Thank you so much, Vince. I have been honored to know you through GCSRW/GCORR and I trust that our ministries are “not dead yet!” (do I get bonus points for alluding to Monty Python?)

  4. pastormack says:

    Given all the things we disagree on as a worldwide body, we want to get together and decide matters of theology and ecclesiology? I think we should simply start with enforcing the Articles and EUB Confession, or the Apostle’s Creed for that matter.

    And it is uncharitable to think that changing the bodies that discuss and act on the issues of women and ethnic minorities is somehow a direct affront to all of them. I think the legislation was trying to put into effect what has been obvious: we have many redundant organizations and personnel that our resources can no longer fund. The joint reaction against the combination of GCSRW and GCORR is evidence of how aligned the two organizations are and thus how much sense it makes for their work to be combined (and likely strengthened in the process). At some point all of this has to be about the mission of the church and not every entity we’ve ever had preserving its own fiefdom in the bureaucracy.

    Also, if you want to have a church built on grace, a good way to begin that is probably not telling the thousand member delegation representing the whole church that a majority of them are, on some level, sexist and/or racist.

    • La Peregrina says:

      Thank you for joining the conversation. I pray that combining the work of anti-sexism/anti-racism (represented by GCORR/GCSRW) will result in intentional discussions of intersectionality of discrimination based on race, class, gender, age, language, geography, etc. See the daily DCA for more examples/definition.

      Unfortunately, the “Committee on Inclusiveness” is not designed for intersectionality. It is only nominally a safe place for women and people of color. Victims of sexual harassment/abuse have nowhere to go. The advocacy and research functions of GCSRW/GCORR have been eliminated, along with the funding necessary to do the work.

      “Monitoring” is like an audit; internal-only audits result in the breakdowns like we’ve seen in Walmart de Mexico. Organizations need an external audit to ensure fiscal/legal/inclusive responsibility.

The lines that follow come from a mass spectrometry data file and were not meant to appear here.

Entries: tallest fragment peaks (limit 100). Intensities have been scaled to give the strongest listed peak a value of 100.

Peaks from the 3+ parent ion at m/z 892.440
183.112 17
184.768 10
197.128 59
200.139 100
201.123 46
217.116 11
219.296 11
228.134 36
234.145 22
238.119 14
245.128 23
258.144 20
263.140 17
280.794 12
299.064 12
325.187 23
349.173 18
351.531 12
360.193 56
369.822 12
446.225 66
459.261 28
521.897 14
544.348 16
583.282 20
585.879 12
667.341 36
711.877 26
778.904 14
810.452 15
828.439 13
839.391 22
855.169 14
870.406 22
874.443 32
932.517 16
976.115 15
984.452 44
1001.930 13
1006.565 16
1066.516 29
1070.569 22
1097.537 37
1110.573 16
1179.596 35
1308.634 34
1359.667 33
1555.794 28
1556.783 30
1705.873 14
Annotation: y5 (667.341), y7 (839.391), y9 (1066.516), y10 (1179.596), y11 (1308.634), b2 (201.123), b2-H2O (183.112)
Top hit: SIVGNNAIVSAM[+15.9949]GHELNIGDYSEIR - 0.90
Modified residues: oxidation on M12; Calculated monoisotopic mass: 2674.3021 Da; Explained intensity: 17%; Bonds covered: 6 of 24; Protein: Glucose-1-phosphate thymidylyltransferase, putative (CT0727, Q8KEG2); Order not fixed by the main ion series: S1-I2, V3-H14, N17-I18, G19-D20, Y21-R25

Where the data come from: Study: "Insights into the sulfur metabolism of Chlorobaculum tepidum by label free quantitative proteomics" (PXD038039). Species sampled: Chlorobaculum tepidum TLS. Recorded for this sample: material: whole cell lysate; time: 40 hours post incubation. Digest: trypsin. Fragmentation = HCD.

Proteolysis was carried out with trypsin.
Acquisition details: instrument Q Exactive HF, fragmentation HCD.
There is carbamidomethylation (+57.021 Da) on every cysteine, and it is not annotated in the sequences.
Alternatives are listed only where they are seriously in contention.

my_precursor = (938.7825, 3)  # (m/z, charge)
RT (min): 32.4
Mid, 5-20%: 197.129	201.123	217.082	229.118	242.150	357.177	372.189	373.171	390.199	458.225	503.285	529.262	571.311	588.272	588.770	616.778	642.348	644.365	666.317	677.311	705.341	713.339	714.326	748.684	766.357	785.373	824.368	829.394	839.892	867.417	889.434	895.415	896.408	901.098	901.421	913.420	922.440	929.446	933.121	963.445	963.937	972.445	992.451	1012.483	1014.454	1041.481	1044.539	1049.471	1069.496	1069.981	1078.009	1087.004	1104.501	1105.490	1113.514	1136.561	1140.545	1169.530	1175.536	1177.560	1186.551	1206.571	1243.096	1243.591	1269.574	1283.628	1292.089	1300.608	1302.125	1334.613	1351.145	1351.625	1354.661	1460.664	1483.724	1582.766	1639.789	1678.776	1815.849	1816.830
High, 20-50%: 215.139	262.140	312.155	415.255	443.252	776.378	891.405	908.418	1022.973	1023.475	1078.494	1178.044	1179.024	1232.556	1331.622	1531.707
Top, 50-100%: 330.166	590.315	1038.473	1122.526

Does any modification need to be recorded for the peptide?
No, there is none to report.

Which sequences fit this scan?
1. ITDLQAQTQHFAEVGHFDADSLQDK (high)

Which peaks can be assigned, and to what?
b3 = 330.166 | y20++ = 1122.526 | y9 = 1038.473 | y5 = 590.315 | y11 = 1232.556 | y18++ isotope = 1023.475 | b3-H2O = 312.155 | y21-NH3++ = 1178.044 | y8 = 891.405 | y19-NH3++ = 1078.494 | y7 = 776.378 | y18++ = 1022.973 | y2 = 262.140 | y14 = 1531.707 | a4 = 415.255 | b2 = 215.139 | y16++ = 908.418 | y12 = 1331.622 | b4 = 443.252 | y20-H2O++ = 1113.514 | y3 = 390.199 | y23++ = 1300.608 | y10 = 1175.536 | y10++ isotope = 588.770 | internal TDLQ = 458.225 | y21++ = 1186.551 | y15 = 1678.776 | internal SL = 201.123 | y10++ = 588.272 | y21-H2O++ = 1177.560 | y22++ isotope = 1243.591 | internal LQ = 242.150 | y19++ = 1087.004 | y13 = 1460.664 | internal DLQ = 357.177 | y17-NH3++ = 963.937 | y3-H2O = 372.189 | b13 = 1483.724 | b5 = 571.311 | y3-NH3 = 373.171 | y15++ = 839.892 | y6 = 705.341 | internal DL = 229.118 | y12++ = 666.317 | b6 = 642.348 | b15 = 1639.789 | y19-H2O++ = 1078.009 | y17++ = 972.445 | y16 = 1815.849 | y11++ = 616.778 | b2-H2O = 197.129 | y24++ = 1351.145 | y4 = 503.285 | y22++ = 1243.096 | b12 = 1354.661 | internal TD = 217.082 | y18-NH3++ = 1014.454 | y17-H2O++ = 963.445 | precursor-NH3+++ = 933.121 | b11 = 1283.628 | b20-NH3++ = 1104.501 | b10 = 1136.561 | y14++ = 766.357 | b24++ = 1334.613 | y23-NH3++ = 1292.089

• La Peregrina says:

      Also, I would LOVE to discuss Articles of Religion et al. I worked in a bilingual (Spanish/English) church in seminary and did exciting research regarding the role of saints in contemporary United Methodism. I don’t see a Commission on Theology & Ecclesiology setting law (i.e., venerating saints is good/bad) but rather convening conversation and then guiding confession.

  5. Pingback: COMMENTARY: I rise for a point of personal privilege… » GC2012 Conversations

  6. Carole Hoke says:

    Ah, refreshing words, and truth.
    I would hope this gets to the floor! Thank you.

  7. Jarell says:

    This was amazingly spot on with how I feel about this. Thank you for being brave enough to write it out.

  8. Dave Whitlock says:

    Thanks, as upstate NY laity, getting just bits and pieces of Tampa stuff, very interesting

  9. I am a retired pastor presently serving as an interim pastor till conference time. I am also a retired Air Force chaplain and a female pastor who was ordained in 1971. I feel as though I have some perspective on the church that I love, and I think you are absolutely spot on. Our problems are spiritual not structural. We have fashioned our church after modern businesses for lots of good reasons – we are concerned with the same stuff – guaranteeing our continued existence. That is NOT what the Kingdom of God is all about!

  10. Excellent commentary. Most powerful parts are “NOTHING can separate us from the love of God” and “Love your neighbor as yourself”. If we took those things to heart and soul, so much would be taken care of. God knew all this would happen when He put the church in the hands of humans. The Church is God’s and God will see that the work comes to fruition. In the meantime, it is going to be our struggle to continue to figure out how to develop and accept and embrace and spread that Love while on earth.

  11. Rev. Anna Hosemann-Butler says:

    Thank you for this. How can I help?

    • La Peregrina says:

      Pray! I know a small group of people is going to work on whether this is something we could begin implementing in annual conferences prior to bringing a legitimate proposal for next GenConf. (I have doubts abt AC implementation so let me know if you have any suggestions in that regard!)

      Also, Go to missionalmethodist.org (link in earlier comment) and see if that is a decent framework. Many of the people who have approached me abt implementation (Jay Vorhees, Ben Gosden, others) were framers of that document.

      Dios le bendiga!

  12. cslewisburg says:

    Eloquently argued- proud of my big sister.

  13. Ok. I’ve read everything here. I’ve been a member of a local Methodist Church for 50 years with active involvement. It pains me to say that the church is dying, and more painful because the reason is lack of fidelity to biblical truths by church hierarchy. And even more painful because I have a daughter soon to be entering the ministry. But all I’m reading here suggests some kind of hysteria I’m having trouble tapping into. I know as a male I’ll be granted no credibility here, but Christ liberated men and women, and that’s all that matters to me.